I don’t get musical theatre to be that on stage or the screen. I never have, and never really will. But musical theatre is a great medium for art and the story of tick, tick… boom! Is an interesting and important story for representation, and crucially it’s...
Environmental, Social, and Governance investing, colloquially referred to as ESG investing, is an approach that incorporates analyses of three vital areas of the impact of investment capital. The environmental aspect can include considerations of carbon emissions, water and air pollution, and deforestation, often leading investors to lean away from oil and gas companies. The social aspect is even broader – how a company treats its employees and handles labour disputes, public opinion about the products they manufacture and sell, and the exposure of their supply chain to interruptions caused by geopolitical events all fall under the “S” category. Lastly, governance is all about decision making, especially the make-up, conduct, values, transparency, and accountability of executive management and boards of directors in corporations. This can include anything from the gender and racial diversity of the top leadership, to the ability of management to maintain corporate resilience or ensure cyber security.
The principles behind ESG investing are not new. In the 1700s and 1800s, religious groups like the Quakers and Methodists began to develop guidelines for ethical investing for their followers. For example, the 1758 Quaker Philadelphia Yearly Meeting made it an act of misconduct to participate or invest in any business dealings involving slavery and the sale of human beings. In 1982 John Streur, the CEO of Calvert Research and Management, launched the first mutual fund with the specific aim of avoiding business supporting South Africa’s apartheid government. However, the current trend and widespread adoption of ESG consideration is a 21st century development. In 2004, then-UN Secretary General Kofi Annan invited major financial institutions to join an initiative to find ways to incorporate environmental, social, and governance concerns into investment management. A year later, the term “ESG investing” was initially coined in the “Who Cares Wins” report produced by the initiative, developed in collaboration with 20 leading global financial institutions, including Morgan Stanley, BNP Paribas, HSBC, Banco de Brasil, and the World Bank. In 2006, the UN debuted their 6 Principles for Responsible Investment (UNPRI), and the PRI is now an independent proponent of responsible investment with 7,000 corporate signatories.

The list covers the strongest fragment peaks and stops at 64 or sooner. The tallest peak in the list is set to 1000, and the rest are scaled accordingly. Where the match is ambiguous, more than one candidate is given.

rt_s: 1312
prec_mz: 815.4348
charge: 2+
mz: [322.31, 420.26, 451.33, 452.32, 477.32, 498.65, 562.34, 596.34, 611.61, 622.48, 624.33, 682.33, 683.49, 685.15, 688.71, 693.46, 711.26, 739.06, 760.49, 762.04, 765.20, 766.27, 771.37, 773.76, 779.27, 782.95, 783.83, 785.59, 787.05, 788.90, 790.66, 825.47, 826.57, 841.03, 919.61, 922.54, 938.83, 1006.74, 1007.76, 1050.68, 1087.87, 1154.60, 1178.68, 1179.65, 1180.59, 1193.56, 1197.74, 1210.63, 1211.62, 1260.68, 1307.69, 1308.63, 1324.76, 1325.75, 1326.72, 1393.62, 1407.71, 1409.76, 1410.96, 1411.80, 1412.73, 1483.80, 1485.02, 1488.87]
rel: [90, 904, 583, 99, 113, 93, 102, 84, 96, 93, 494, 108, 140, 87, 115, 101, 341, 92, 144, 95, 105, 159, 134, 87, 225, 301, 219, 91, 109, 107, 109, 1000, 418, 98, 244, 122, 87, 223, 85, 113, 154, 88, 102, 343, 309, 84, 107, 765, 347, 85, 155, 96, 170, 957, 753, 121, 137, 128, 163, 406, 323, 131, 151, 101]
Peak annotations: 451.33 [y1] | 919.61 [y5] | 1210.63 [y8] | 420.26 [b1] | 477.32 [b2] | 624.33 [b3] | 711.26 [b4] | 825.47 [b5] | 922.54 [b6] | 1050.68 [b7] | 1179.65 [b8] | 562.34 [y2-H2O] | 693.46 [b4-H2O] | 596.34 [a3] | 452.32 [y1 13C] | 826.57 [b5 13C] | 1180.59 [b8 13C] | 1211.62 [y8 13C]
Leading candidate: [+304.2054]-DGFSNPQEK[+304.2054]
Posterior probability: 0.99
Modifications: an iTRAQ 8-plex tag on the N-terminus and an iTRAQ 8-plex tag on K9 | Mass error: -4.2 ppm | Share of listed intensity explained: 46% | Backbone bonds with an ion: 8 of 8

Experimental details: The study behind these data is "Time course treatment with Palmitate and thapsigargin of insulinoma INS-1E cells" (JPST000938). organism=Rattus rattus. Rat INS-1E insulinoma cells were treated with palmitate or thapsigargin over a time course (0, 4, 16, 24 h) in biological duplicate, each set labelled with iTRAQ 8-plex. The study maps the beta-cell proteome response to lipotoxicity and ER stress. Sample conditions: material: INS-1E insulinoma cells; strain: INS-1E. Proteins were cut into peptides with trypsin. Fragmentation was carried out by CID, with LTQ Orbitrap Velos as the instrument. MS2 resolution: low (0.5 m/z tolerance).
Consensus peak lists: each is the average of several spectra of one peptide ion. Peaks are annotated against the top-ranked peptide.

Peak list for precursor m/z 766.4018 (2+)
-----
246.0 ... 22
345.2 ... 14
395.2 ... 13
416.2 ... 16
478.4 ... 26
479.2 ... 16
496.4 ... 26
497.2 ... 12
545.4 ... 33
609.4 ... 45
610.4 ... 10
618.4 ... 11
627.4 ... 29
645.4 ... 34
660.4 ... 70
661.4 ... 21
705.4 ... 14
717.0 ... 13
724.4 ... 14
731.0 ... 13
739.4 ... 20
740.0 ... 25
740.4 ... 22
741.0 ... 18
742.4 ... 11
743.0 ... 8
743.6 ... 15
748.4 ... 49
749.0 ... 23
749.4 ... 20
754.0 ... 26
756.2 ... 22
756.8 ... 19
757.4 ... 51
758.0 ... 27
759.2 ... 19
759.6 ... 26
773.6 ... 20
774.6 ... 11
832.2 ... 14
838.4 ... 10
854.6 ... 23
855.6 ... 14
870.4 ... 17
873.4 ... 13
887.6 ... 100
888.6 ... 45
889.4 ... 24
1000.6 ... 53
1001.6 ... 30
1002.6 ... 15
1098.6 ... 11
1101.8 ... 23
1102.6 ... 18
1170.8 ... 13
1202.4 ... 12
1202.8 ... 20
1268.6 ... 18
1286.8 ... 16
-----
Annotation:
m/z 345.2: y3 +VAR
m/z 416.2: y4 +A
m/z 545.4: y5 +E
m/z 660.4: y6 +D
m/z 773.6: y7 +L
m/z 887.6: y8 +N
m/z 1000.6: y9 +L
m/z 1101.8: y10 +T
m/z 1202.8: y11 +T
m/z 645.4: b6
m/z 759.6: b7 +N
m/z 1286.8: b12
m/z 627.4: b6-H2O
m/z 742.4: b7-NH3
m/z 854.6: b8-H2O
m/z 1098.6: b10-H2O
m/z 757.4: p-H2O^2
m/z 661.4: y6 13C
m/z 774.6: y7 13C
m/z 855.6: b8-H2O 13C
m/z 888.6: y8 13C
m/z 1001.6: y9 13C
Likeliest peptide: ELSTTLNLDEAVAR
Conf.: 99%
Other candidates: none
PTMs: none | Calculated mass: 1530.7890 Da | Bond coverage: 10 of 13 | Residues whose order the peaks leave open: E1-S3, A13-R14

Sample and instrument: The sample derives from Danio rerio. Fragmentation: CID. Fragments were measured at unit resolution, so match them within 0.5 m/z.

ESG funds, including exchange-traded funds (ETFs), are a popular way for individual and institutional passive investors to integrate ESG into their portfolios. The First Trust ISE Global Wind Energy Index Fund, and the iShares MSCI Denmark ETF, have both delivered amazing 1 year returns of over 35%. Vanguard, Invesco, JP Morgan, and BlackRock all also offer ESG ETFs. Factoring ESG considerations into active investment management has also become more and more popular over the last 15 years. Many portfolio managers use a mixture of quantitative and qualitative information on environmental, social, and governance factors to make decisions about whether or not to invest in a company – sometimes on a case by case basis, but increasingly using this information to generate a score or rating system with minimum or maximum requirements. Earlier this year, JP Morgan Asset Management announced that their ten point ESG scoring system, which in July applied to 90% ($1.7 trillion) of client assets under management, was going to be implemented across all JPAM investment vehicles. AXA Investment Managers also use a ten point corporate scoring methodology developed by their responsible investing (RI) team, covering over 7,200 companies and 100 countries.